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10 things every Canadian should know about composting

Composting might be one of the simplest ways to respect our planet, but knowing what to compost, how to do it, and where to use it can get complicated. 

This is especially true because the guidelines and recommendations can differ widely depending on whether you have access to a curbside pickup program for food scraps, the rules for organics recycling where you live (if it is offered at all), and—if you’re keen to tackle composting at home—the design and size of your indoor or outdoor composter.  

Still, no matter your situation or level of expertise, here are ten useful things to keep in mind when it comes to composting. 

It can have a big impact

According to a recent study, 71 percent of Canadians have a curbside organics pickup program where they live. These organic recycling programs processed 4.83 million metric tons of organic waste in 2019, helping to divert this amount of material from landfills. 

Composting can help combat climate change

Every year, 60 percent of the food that’s produced in Canada goes to waste. At the landfill, this food waste creates methane, a greenhouse gas that’s 25 times more damaging to the atmosphere than carbon dioxide, and can make the climate change crisis worse.

You can compost more than just food scraps

Beyond food scraps and yard waste, you can compost things like newspaper, coffee grounds and filters, cardboard, and even wood ash from your fireplace. In doing so, you’re helping divert and repurpose materials that would otherwise be taking up space in landfills.

Every organic waste collection program is different

You’ll want to familiarize yourself with the rules in your municipality or region so that you don’t accidentally cause problems or create contamination. For example, in Metro Vancouver, pet waste, diapers, and personal hygiene products do not go into the green bin, but all those items are accepted by the City of Toronto’s organics program.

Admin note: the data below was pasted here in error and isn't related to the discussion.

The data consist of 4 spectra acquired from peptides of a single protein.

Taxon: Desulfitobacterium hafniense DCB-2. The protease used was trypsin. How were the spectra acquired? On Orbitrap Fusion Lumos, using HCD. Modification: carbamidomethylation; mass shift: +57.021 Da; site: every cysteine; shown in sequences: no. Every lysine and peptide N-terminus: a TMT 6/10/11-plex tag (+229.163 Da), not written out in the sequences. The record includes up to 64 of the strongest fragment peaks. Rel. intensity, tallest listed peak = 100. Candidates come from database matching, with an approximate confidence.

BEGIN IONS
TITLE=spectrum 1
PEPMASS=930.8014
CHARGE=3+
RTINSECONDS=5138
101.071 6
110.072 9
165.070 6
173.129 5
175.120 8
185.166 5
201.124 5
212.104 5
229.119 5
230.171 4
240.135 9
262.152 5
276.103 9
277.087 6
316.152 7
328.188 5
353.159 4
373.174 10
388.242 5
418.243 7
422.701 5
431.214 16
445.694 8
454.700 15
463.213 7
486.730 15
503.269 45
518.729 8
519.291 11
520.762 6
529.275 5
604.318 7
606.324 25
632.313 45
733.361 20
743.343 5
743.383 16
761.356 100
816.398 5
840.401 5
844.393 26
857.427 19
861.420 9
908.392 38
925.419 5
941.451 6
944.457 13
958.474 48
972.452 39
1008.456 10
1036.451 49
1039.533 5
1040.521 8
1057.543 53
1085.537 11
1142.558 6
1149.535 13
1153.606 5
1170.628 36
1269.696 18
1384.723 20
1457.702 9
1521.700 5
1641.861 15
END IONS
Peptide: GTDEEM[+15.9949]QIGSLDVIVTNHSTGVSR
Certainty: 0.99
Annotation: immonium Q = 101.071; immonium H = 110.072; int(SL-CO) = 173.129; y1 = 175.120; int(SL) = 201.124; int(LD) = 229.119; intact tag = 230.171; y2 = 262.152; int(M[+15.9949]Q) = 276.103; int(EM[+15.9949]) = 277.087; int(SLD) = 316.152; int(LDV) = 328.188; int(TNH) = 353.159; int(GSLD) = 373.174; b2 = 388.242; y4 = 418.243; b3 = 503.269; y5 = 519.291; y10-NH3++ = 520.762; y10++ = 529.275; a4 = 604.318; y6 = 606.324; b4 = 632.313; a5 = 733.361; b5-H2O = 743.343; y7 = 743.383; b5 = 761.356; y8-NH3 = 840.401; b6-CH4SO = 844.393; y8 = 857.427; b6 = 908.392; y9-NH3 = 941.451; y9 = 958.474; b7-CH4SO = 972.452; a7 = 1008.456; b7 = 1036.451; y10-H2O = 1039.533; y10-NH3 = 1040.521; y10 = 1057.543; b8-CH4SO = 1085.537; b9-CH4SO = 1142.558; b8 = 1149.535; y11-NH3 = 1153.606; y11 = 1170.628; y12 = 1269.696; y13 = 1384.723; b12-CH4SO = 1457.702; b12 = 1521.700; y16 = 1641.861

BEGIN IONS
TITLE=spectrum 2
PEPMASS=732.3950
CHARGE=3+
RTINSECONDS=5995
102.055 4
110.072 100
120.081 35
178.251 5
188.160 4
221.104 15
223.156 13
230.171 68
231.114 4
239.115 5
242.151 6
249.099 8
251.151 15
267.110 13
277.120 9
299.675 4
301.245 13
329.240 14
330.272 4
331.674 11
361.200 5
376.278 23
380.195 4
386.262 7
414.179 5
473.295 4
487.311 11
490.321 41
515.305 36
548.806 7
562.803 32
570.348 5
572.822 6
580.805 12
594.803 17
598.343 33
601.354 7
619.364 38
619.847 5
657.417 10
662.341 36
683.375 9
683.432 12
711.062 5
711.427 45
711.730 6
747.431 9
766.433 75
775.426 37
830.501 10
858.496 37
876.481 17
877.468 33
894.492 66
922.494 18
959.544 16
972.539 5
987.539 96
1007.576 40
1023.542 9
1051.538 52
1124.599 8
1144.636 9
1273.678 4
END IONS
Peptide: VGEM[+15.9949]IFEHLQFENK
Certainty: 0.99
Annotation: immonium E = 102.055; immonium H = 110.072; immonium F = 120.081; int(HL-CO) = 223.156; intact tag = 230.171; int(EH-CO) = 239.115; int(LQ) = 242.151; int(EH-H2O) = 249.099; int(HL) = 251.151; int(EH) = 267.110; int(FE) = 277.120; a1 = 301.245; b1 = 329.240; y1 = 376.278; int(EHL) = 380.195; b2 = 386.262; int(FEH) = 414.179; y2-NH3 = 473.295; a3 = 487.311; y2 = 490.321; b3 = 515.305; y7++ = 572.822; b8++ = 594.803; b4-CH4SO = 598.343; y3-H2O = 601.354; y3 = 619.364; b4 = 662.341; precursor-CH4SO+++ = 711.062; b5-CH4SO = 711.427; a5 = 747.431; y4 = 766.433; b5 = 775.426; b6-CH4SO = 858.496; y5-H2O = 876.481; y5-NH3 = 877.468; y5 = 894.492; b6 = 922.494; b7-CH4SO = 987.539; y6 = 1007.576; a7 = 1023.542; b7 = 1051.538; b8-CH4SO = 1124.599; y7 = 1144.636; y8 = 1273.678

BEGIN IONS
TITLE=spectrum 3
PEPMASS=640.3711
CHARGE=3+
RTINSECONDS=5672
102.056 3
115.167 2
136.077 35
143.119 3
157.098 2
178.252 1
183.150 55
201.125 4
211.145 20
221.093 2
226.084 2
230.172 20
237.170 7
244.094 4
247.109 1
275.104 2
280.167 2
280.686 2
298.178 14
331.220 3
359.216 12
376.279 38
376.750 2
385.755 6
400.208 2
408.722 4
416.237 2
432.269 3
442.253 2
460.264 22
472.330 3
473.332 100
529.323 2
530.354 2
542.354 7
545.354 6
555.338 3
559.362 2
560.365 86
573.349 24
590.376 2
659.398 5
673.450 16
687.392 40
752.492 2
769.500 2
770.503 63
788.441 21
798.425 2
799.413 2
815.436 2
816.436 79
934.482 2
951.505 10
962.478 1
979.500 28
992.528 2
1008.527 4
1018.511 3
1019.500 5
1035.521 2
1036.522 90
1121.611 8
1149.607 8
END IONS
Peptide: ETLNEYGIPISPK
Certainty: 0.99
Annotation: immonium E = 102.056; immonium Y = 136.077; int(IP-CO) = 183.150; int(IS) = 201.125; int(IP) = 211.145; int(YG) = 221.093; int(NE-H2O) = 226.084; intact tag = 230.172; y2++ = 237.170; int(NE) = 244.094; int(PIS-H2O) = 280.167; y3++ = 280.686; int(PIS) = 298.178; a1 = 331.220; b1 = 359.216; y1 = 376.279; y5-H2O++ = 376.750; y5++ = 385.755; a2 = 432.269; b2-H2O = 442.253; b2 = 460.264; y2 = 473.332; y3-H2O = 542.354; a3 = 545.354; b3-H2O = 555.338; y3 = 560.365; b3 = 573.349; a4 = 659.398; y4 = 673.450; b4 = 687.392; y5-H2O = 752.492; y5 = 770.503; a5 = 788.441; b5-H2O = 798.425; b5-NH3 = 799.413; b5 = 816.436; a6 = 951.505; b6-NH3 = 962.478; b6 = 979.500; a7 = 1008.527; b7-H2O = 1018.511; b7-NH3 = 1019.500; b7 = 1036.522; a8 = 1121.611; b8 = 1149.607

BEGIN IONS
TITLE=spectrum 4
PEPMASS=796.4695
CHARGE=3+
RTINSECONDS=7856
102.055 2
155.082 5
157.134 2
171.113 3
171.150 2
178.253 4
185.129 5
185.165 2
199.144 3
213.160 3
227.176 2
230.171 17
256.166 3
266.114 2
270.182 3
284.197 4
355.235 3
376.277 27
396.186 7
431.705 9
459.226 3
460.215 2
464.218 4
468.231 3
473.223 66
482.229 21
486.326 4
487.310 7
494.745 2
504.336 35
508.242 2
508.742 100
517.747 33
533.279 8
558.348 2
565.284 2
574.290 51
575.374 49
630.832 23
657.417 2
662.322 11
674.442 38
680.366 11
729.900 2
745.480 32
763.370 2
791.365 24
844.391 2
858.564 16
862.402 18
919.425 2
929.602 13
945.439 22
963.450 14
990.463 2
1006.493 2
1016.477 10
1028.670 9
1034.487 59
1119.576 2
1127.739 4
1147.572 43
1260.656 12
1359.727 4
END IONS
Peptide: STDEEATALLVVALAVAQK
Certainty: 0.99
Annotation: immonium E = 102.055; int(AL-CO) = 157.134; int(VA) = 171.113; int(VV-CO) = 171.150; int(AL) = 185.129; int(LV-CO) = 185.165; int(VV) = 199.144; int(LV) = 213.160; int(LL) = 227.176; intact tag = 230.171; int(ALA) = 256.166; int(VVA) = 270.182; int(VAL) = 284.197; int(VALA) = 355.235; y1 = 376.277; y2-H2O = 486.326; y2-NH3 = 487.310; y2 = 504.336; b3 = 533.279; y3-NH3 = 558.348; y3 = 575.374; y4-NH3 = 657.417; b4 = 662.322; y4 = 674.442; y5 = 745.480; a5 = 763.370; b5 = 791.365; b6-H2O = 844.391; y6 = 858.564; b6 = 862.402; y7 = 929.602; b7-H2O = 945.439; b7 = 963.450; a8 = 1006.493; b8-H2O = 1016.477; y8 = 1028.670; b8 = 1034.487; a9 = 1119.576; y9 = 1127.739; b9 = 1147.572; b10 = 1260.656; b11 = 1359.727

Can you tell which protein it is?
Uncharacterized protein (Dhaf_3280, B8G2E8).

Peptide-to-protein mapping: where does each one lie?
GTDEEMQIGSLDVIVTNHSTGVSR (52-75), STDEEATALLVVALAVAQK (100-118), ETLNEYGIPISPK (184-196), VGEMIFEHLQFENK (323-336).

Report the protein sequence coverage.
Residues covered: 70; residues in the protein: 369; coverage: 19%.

Avoid animal products with at-home composting

While some curbside programs do accept things like meat, bones, shellfish, and dairy, these types of animal products are not recommended for backyard composting, as they may attract pests or create unwanted smells.

There are many ways to start outdoor composting.

Passive composting requires little to no intervention, but it often takes longer and can be a smellier or wetter process. Active composting methods, on the other hand, can produce finished compost in weeks, but you’ll have to manage the inputs—a mix of carbon, nitrogen, air, and water is required—and aerate or turn your compost pile often.

New countertop composters can work for small spaces

If you don’t have a backyard or access to a curbside organics program, it’s possible to invest in an indoor or countertop composter to break down food scraps. Some electric composters can break down organics in a matter of hours!

The process can take time

With backyard composting, it can take anywhere from a few months to two years for organic matter to break down. To speed up the process, it’s recommended that you turn your compost pile often, and make sure to add both green and brown materials.

Compost shouldn’t be used until it’s mature or finished

When it feels crumbly, is dark in colour, and has an earthy—and not sour or rotten—smell, your homemade compost is ready to be used! Unfinished compost can harm plants and attract pests.

As an amendment, compost can help create healthier soil

Compost can be used as mulch, added to potting soil or crop beds, and spread on lawns. The organic matter boost can encourage soil organisms and improve the soil’s productivity and capacity to retain water.